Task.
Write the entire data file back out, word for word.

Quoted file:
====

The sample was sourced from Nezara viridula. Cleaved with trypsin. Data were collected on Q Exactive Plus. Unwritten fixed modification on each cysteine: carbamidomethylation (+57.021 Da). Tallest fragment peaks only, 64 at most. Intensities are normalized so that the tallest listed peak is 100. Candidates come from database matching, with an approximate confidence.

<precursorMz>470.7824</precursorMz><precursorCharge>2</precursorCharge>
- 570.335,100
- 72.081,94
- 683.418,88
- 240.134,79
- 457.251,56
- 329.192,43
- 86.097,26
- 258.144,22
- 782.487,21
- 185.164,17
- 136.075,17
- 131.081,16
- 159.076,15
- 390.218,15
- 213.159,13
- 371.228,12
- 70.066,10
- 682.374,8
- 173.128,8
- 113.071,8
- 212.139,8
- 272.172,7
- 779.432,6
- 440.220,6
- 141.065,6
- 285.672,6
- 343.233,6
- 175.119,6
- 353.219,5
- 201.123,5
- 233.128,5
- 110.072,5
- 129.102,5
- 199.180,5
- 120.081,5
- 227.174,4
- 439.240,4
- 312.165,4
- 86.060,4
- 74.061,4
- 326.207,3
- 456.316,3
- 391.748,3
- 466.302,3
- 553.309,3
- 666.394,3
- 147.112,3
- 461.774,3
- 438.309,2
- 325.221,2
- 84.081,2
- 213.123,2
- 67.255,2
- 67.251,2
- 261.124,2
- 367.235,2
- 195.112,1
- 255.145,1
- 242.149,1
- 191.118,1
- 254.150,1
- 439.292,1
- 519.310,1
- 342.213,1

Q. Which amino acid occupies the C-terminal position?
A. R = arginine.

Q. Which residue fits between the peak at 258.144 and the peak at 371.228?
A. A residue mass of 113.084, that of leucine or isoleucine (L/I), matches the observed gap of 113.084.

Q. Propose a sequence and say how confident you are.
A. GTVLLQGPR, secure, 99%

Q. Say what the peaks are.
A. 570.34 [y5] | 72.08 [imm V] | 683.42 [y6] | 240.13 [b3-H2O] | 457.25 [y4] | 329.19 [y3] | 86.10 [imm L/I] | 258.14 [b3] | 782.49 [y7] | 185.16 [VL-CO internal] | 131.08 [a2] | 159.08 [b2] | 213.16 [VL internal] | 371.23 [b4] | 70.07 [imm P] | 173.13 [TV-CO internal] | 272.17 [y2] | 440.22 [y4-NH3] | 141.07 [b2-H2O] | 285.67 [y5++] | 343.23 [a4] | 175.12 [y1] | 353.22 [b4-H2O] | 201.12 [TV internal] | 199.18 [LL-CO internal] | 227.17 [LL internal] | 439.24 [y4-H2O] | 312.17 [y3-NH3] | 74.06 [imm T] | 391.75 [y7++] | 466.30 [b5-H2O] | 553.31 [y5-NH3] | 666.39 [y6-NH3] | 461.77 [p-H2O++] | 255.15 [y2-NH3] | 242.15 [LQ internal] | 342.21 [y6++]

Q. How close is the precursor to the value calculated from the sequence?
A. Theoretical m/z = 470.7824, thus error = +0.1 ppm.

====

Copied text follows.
The sample was sourced from Nezara viridula. Cleaved with trypsin. Data were collected on Q Exactive Plus. Unwritten fixed modification on each cysteine: carbamidomethylation (+57.021 Da). Tallest fragment peaks only, 64 at most. Intensities are normalized so that the tallest listed peak is 100. Candidates come from database matching, with an approximate confidence.

<precursorMz>470.7824</precursorMz><precursorCharge>2</precursorCharge>
- 570.335,100
- 72.081,94
- 683.418,88
- 240.134,79
- 457.251,56
- 329.192,43
- 86.097,26
- 258.144,22
- 782.487,21
- 185.164,17
- 136.075,17
- 131.081,16
- 159.076,15
- 390.218,15
- 213.159,13
- 371.228,12
- 70.066,10
- 682.374,8
- 173.128,8
- 113.071,8
- 212.139,8
- 272.172,7
- 779.432,6
- 440.220,6
- 141.065,6
- 285.672,6
- 343.233,6
- 175.119,6
- 353.219,5
- 201.123,5
- 233.128,5
- 110.072,5
- 129.102,5
- 199.180,5
- 120.081,5
- 227.174,4
- 439.240,4
- 312.165,4
- 86.060,4
- 74.061,4
- 326.207,3
- 456.316,3
- 391.748,3
- 466.302,3
- 553.309,3
- 666.394,3
- 147.112,3
- 461.774,3
- 438.309,2
- 325.221,2
- 84.081,2
- 213.123,2
- 67.255,2
- 67.251,2
- 261.124,2
- 367.235,2
- 195.112,1
- 255.145,1
- 242.149,1
- 191.118,1
- 254.150,1
- 439.292,1
- 519.310,1
- 342.213,1

Q. Which amino acid occupies the C-terminal position?
A. R = arginine.

Q. Which residue fits between the peak at 258.144 and the peak at 371.228?
A. A residue mass of 113.084, that of leucine or isoleucine (L/I), matches the observed gap of 113.084.

Q. Propose a sequence and say how confident you are.
A. GTVLLQGPR, secure, 99%

Q. Say what the peaks are.
A. 570.34 [y5] | 72.08 [imm V] | 683.42 [y6] | 240.13 [b3-H2O] | 457.25 [y4] | 329.19 [y3] | 86.10 [imm L/I] | 258.14 [b3] | 782.49 [y7] | 185.16 [VL-CO internal] | 131.08 [a2] | 159.08 [b2] | 213.16 [VL internal] | 371.23 [b4] | 70.07 [imm P] | 173.13 [TV-CO internal] | 272.17 [y2] | 440.22 [y4-NH3] | 141.07 [b2-H2O] | 285.67 [y5++] | 343.23 [a4] | 175.12 [y1] | 353.22 [b4-H2O] | 201.12 [TV internal] | 199.18 [LL-CO internal] | 227.17 [LL internal] | 439.24 [y4-H2O] | 312.17 [y3-NH3] | 74.06 [imm T] | 391.75 [y7++] | 466.30 [b5-H2O] | 553.31 [y5-NH3] | 666.39 [y6-NH3] | 461.77 [p-H2O++] | 255.15 [y2-NH3] | 242.15 [LQ internal] | 342.21 [y6++]

Q. How close is the precursor to the value calculated from the sequence?
A. Theoretical m/z = 470.7824, thus error = +0.1 ppm.